The new iPads

A lot of people are drawing attention to the fact Apple released the new iPad and iPad Pro with a video and a press release rather than an event. I wouldn’t read too much into that. These are incremental updates, particularly to the iPad Pro.

There’s a new Folio Keyboard for the iPad, which looks good but which costs a really rather remarkable $249. On a device which costs $449 that really is quite a lot of money. And it weirdly supports the first generation Pencil rather than the newer (and much nicer) one. Although the iPad has a USB-C port, it doesn’t have the magnetic charging capability of the iPad Air and Pro – hence the old Pencil support. Of course that USB-C port means you need a dongle to charge your Pencil. Elegant design? Not really.

The iPad Pros (iPads Pro?) gain the M2 processor and WiFi 6E, which delivers some speed gains (15% faster processing, 35% faster graphics, 40% faster neural engine, 50% more memory bandwidth). It supports capturing and editing ProRes, which is a big plus for the people out there using iPad Pros as cameras (yes, they do exist). There’s also a new Pencil “hover” feature, which feels like a really odd feature to add dedicated screen hardware for. Nice, but I think it’s going to be a hard sell to get developers adding support for it.

The iPad also sees its camera shifted to the right position: at the top in landscape, not portrait. However, I can’t see anything which makes it clear if this is also the case for the iPad Pro. You would hope so, but I have the nagging feeling that the position of the charging circuitry for the magnetically-attached Pencil might rule it out. If so you can expect another update to the iPad Pro next year which shifts the charging position – again. It wouldn’t be brilliant if the cheaper iPad gets the better camera position while the professional one makes do with the weird “from the side” view you get with the current one.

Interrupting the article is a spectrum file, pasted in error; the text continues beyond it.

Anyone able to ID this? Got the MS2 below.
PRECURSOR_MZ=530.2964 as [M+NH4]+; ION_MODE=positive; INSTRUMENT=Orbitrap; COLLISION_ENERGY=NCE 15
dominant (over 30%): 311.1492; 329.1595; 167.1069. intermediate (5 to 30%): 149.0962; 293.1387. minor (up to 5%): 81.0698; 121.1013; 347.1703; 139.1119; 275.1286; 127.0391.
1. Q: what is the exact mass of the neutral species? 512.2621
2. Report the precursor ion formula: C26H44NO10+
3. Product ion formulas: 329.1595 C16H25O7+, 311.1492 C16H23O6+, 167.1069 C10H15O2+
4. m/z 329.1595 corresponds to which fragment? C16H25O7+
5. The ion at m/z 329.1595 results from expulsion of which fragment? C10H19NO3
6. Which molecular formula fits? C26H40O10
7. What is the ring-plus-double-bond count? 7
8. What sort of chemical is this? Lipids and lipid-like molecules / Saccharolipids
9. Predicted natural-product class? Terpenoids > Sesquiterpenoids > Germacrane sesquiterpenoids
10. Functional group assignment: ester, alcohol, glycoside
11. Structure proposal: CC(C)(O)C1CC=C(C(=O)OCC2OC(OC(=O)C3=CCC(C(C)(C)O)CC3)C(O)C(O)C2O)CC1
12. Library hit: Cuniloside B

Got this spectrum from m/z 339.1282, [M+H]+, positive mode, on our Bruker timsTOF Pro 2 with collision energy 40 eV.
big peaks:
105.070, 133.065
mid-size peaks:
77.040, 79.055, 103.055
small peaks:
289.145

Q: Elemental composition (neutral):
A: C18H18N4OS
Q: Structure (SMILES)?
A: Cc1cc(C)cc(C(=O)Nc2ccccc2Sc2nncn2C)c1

Apple made quite a big point in its video about Stage Manager, “released with iPad OS 16”. Of course at the moment, the best part about Stage Manager – massively improved external monitor support – isn’t there. It was, of course, demoed in the video. Hopefully it will be released soon.

There’s nothing there which makes it a must-have upgrade over either an M1 or previous generation iPad Pro, in my view. Yes, the performance increase is great, but until the applications are there and external display support is improved I just don’t think there’s a need for all that power.

Pricing hasn’t really changed. The lowest-cost iPad Pro 11in will cost you £899. A fully laden 12.9in with 5G and 2TB of storage? £2,679. I would love to know how many of those 2TB iPad Pros Apple actually sells.

Apple also sneaked in a new Apple TV4K, with an A15 Bionic chip and support for HDR10+. Oh, and best of all: a new Siri Remote which supports USB-C for charging. At last. It’s still too expensive at £149, especially compared to the $129 it costs in the US. Thank you Tories for trashing the currency. And that £149 version doesn’t come with Ethernet as standard: you have to move up to the £169 version for that, which also bumps up the storage to 128Gb.

Tot